The Social Nature of Mental Illness
Routledge, 2 сент. 2003 г. - Всего страниц: 232
Psychiatrists assert that mental illness is a physiological brain disorder. The anti-psychiatry movement refutes this on grounds of lack of evidence claiming that mental illness is socially defined. Len Bowers offers a rational, objective and philosophical critique of the theories of mental illness as a social construct and concludes that, though sometimes misguided, they cannot be wholly rejected. This critical scrutiny of a controversial and keenly-debated issue will be of interest to psychologists, social workers, psychiatrists, sociologists and professionals in paramedical disciplines.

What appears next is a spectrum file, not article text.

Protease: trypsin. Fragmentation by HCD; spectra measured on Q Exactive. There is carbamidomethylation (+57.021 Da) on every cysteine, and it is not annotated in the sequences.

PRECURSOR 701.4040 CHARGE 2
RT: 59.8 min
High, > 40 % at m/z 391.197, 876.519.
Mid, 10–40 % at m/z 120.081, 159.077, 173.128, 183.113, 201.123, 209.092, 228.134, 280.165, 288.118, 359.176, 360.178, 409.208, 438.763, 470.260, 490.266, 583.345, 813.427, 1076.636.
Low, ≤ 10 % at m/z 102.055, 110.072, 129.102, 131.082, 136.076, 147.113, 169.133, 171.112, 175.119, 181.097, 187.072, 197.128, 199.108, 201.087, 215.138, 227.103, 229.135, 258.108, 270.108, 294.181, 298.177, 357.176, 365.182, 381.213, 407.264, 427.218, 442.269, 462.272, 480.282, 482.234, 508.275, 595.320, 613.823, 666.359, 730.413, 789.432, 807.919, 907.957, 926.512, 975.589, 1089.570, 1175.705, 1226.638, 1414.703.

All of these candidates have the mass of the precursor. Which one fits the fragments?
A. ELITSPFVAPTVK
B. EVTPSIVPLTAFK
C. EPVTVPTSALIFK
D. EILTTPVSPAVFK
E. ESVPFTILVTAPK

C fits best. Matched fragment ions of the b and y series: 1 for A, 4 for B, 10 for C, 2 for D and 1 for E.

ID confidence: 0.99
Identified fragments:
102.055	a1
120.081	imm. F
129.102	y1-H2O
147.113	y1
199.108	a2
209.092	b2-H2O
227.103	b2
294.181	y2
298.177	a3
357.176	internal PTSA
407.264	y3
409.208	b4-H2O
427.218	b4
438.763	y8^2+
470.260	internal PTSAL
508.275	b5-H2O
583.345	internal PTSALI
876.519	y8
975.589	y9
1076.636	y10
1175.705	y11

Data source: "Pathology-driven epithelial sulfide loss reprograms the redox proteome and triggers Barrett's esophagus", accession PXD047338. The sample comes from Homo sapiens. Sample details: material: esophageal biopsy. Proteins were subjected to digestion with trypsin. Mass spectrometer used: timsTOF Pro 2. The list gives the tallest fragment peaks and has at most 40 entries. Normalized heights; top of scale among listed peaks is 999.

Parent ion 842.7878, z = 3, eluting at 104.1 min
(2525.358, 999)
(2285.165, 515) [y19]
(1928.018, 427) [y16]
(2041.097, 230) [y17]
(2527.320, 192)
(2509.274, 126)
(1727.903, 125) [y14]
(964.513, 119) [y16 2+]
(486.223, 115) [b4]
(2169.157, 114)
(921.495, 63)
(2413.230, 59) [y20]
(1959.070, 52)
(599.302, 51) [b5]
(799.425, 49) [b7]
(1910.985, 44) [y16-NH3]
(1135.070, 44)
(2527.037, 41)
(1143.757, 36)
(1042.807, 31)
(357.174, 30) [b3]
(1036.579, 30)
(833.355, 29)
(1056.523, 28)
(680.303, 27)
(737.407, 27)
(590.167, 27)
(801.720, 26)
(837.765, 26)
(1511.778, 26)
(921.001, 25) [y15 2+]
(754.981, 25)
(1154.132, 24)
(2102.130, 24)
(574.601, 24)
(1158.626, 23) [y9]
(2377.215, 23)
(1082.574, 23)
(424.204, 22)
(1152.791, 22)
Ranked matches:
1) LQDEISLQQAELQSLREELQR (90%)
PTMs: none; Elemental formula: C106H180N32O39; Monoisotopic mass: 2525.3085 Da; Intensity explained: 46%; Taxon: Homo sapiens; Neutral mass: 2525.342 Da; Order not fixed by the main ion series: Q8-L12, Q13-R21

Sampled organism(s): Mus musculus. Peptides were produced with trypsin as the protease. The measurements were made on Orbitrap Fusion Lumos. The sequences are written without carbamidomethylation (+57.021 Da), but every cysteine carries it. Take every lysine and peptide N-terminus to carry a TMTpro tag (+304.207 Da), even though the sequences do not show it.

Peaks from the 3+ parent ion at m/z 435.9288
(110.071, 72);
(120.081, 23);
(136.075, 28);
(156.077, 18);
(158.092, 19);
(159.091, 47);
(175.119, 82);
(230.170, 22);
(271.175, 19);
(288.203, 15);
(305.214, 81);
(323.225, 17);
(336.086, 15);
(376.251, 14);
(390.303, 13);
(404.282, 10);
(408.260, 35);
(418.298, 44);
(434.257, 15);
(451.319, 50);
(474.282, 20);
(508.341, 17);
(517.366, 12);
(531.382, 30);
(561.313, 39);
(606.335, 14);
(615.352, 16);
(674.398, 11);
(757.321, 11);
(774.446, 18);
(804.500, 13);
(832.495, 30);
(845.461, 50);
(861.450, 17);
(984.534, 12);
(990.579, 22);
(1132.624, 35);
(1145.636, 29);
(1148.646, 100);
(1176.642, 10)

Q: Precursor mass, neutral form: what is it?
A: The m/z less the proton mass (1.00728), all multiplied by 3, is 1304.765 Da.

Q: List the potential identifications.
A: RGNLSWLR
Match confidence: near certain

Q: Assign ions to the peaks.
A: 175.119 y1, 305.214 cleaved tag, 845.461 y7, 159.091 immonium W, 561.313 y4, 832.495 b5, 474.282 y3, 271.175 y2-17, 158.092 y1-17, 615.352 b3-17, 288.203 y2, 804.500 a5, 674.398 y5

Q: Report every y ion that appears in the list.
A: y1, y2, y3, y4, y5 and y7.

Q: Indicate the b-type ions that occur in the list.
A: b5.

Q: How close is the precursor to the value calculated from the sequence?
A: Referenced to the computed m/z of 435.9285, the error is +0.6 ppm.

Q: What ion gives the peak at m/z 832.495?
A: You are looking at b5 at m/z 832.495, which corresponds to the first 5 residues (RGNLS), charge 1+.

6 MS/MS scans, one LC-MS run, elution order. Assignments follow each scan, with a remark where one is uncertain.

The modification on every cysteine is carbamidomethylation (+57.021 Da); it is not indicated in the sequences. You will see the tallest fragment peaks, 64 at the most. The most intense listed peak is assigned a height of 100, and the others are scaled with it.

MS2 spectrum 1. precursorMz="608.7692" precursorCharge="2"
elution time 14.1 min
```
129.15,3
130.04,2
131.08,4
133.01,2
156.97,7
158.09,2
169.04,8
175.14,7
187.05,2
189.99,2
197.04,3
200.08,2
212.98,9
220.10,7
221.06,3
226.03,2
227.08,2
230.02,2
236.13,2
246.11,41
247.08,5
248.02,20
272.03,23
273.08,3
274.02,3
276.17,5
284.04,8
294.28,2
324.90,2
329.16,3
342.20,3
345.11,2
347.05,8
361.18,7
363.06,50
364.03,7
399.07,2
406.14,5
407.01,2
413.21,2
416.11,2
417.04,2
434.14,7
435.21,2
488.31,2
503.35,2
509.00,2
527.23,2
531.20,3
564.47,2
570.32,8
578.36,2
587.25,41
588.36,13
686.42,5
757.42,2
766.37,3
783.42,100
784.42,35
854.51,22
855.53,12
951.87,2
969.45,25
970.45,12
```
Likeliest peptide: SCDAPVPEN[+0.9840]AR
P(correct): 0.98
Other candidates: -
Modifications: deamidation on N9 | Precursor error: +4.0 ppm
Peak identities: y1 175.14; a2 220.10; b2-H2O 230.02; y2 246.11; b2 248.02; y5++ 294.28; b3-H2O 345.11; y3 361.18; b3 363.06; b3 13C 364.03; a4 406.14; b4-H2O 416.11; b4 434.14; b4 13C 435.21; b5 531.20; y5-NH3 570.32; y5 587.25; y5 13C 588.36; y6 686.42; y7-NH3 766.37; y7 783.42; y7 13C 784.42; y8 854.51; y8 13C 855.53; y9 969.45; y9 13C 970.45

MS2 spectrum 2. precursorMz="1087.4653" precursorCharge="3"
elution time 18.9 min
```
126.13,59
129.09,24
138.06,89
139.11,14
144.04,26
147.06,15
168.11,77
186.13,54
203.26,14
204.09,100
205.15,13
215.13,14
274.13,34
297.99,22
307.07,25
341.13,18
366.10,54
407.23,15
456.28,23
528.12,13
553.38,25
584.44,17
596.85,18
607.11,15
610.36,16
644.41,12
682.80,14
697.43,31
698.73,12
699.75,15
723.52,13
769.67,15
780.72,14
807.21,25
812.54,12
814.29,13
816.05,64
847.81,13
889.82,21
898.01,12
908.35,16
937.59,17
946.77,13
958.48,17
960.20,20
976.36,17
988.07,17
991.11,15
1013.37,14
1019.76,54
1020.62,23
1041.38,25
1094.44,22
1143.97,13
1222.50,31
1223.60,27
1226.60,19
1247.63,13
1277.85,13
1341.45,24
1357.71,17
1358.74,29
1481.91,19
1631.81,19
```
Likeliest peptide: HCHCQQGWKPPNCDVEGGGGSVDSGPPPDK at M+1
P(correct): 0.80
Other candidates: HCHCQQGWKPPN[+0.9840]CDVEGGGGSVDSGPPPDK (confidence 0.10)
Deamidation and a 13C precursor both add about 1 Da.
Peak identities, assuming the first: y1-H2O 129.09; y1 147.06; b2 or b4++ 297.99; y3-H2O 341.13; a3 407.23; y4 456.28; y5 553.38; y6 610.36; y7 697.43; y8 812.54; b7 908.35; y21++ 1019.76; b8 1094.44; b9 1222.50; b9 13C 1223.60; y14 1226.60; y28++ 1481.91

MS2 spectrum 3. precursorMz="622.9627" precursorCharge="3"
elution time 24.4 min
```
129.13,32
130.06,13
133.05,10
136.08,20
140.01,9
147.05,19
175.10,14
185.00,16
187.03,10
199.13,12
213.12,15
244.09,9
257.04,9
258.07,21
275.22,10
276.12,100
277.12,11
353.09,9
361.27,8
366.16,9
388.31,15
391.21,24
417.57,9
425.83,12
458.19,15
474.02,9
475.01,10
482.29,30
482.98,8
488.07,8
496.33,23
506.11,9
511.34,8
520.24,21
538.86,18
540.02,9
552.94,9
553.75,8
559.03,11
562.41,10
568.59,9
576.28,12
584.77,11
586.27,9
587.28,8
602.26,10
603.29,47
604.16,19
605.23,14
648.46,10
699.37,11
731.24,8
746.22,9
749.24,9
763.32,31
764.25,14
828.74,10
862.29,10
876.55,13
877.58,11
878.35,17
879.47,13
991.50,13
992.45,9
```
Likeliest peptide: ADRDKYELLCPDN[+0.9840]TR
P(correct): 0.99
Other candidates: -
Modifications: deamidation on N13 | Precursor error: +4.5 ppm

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abnormality accounts actions aetiology Alzheimer’s disease anorexia nervosa argued argument assertion behaviour boundaries brain chapter concept confusion considered context criteria cross-cultural cultures debate defined definition depression described determined deviancy theory diagnostic categories diagnostic systems disease distinction empirical ethnopsychology everyday evidence example explanation fact factors Foucault function of psychiatry groups historical human activities ideas identified Ifaluk implications insanity interpretation judgements labelling theory language Lemert logical madness malfunction Marxist mean mental disorder mental illness metaphor moral therapy nature of mental norms organisation patients person phenomenon philosophical physical physiological cause physiological disorder picture political primary deviance problems psychiatric diagnostic psychiatric disorder psychiatric practice psychiatric professionals psychological psychosis psychosocial question rejection responsibility rule breaking Scheff schizophrenia Scull similar social constructionism socially constructed societal reaction society sociology specific stigmatisation suffering symptoms syndromes Szasz talk theoretical transcultural psychiatry witchcraft Wittgenstein words York Retreat